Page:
The American Cable Association yesterday accused Viacom of blocking customers of at least two small cable companies from accessing the Viacom website. According to a press release issued by the ACA, the cablecos — CableONE and Liberty Cablevision of Puerto Rico — are companies that opted not to renew agreements to carry Viacom content.
Viacom confirmed the allegations were true. In a statement the company said, “Cable ONE and Liberty Cablevision have chosen to no longer carry Viacom programming and, as a result, it is no longer available to their customers in any form.”
The Viacom dispute
According to some other small cablecos whose agreements with Viacom were due for renewal recently, Viacom has been asking for unusually high rate increases. And apparently some small cablecos are opting to do without Viacom content rather than pay the increased prices.
The ACA said it “fully expects the list of small cable operators targeted by Viacom to grow based on preliminary information from dozens of ACA members who did not renew with Viacom.”
Through the Viacom website virtually any U.S. Internet user until now has been able to watch recent episodes of popular Viacom content such as Comedy Central’s The Colbert Report and The Daily Show. Potentially such content could serve as at least a partial replacement for Viacom cable channels for cablecos that choose to go without them.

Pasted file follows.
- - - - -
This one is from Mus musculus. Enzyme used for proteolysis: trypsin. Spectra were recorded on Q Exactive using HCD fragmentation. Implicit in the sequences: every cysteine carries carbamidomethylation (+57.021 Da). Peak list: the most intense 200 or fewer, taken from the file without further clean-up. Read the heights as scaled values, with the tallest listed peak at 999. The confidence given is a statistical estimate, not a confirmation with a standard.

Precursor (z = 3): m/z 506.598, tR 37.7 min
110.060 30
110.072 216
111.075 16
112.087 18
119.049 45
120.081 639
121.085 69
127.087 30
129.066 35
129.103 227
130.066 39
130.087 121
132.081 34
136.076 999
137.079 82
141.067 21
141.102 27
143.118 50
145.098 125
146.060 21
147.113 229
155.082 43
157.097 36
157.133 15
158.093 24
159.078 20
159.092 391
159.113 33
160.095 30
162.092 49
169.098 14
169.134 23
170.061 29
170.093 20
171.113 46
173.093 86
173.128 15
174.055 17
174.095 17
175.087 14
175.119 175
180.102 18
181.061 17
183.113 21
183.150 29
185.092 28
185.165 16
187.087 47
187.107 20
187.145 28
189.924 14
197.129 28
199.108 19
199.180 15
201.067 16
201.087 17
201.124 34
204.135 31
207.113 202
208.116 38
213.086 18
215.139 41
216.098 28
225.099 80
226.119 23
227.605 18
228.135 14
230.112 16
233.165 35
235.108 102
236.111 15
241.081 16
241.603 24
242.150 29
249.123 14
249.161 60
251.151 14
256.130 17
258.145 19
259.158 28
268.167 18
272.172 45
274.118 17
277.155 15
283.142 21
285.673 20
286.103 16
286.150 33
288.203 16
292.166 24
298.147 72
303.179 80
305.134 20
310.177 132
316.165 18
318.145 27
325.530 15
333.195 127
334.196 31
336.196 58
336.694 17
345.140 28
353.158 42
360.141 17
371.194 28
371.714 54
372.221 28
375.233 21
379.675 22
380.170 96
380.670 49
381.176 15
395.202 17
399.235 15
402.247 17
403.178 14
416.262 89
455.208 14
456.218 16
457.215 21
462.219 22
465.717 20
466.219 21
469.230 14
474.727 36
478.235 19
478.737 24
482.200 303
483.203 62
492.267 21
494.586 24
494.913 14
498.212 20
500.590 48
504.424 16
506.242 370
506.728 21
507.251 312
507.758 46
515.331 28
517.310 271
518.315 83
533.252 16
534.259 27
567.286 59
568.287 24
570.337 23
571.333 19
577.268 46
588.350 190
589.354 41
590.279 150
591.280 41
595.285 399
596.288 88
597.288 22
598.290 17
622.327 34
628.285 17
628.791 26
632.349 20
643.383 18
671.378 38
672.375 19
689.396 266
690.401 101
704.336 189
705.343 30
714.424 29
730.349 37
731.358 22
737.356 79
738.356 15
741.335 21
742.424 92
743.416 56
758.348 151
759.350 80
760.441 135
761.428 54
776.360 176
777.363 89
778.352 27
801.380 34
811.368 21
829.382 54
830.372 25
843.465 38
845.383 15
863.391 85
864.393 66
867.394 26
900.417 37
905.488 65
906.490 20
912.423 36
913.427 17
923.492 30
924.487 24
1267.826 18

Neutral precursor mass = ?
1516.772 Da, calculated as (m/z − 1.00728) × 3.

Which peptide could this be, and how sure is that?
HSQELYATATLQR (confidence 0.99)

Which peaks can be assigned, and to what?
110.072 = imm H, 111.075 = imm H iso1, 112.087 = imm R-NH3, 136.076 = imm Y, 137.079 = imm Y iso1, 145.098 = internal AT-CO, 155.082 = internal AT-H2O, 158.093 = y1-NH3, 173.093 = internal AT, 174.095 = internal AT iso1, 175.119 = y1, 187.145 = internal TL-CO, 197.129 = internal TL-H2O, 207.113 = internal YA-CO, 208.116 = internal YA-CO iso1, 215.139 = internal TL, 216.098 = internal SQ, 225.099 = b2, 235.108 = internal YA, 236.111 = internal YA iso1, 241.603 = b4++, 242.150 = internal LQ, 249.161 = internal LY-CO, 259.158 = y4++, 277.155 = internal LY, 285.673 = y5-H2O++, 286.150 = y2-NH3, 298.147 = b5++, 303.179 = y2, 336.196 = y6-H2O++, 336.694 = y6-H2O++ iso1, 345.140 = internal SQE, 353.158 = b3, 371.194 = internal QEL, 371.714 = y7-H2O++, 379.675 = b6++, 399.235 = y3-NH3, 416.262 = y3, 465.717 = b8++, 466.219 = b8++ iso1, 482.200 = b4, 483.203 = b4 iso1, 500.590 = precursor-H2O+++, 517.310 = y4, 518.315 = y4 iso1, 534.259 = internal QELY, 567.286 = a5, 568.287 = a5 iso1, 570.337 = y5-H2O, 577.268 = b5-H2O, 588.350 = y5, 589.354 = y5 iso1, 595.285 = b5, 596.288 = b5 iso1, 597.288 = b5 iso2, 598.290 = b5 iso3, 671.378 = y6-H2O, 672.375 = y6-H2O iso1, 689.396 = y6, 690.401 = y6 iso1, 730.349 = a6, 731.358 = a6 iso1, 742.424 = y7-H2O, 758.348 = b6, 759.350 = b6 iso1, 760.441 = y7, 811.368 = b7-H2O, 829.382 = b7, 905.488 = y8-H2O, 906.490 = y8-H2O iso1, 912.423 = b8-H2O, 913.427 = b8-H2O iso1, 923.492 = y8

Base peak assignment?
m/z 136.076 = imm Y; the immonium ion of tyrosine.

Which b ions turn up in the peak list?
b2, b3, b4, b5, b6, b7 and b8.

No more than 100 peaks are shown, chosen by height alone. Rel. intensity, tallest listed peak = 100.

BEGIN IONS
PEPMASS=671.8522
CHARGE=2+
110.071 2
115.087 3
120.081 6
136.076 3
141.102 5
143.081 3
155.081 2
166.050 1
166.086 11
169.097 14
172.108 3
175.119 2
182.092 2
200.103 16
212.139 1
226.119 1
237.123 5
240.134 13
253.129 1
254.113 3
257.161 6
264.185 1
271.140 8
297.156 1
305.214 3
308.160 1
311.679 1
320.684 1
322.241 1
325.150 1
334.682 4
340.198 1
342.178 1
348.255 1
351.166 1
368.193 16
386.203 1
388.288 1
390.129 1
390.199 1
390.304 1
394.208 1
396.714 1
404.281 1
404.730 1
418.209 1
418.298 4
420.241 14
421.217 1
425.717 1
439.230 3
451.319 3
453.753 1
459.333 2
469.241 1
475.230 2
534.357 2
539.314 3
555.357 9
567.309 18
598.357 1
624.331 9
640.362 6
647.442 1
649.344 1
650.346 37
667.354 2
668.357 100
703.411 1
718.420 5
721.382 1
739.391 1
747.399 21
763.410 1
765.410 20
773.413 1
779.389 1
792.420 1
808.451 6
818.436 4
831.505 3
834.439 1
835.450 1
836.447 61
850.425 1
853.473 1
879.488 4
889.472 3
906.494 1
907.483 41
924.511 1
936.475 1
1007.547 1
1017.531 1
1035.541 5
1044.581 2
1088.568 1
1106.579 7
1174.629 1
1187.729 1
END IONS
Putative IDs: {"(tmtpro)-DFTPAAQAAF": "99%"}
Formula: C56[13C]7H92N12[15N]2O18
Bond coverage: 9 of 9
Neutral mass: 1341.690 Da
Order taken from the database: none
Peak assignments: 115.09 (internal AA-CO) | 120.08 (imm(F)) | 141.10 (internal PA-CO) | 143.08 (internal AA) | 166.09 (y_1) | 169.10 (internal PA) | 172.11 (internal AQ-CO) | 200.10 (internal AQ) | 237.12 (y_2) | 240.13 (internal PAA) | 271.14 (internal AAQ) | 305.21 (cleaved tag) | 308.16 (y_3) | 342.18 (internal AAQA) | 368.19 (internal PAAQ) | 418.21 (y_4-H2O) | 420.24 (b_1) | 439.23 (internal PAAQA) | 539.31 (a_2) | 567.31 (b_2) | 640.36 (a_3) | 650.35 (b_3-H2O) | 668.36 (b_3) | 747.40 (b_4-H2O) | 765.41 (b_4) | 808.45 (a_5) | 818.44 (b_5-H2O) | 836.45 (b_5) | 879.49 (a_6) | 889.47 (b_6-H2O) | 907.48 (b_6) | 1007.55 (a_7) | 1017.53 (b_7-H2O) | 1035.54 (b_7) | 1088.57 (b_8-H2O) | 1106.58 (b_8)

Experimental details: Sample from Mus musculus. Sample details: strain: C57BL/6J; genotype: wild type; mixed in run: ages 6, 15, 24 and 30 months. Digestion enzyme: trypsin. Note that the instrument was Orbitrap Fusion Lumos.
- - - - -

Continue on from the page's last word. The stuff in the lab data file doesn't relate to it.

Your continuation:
Some other sites such as Hulu also offer the Viacom video content. It is not clear if end users blocked from Viacom’s site would be able to access the same content through a different site, but Viacom’s statement suggests not.
ACA seeks public support
In yesterday’s press release, ACA President and CEO Matthew M. Polka attempted to drum up public support for the blocked cable companies. “All who care about ensuring access to content on the Internet should be outraged that Viacom is selectively blocking access to its public websites by broadband Internet subscribers served by smaller cable companies,” said Polka.
Net Neutrality advocates have been focused on establishing rules to prevent broadband service providers from blocking customers’ access to lawful Internet content. But the supporters have not expressed much if any concern that content providers would be the ones doing the blocking as in the Viacom dispute.
This isn’t the first time Viacom has taken a confrontational stance toward pay TV providers.
When past contracts with content providers have expired, Viacom has not hesitated to pull its content while negotiations continued — or to advise customers of those companies that it was the pay TV provider’s fault that the content was not available.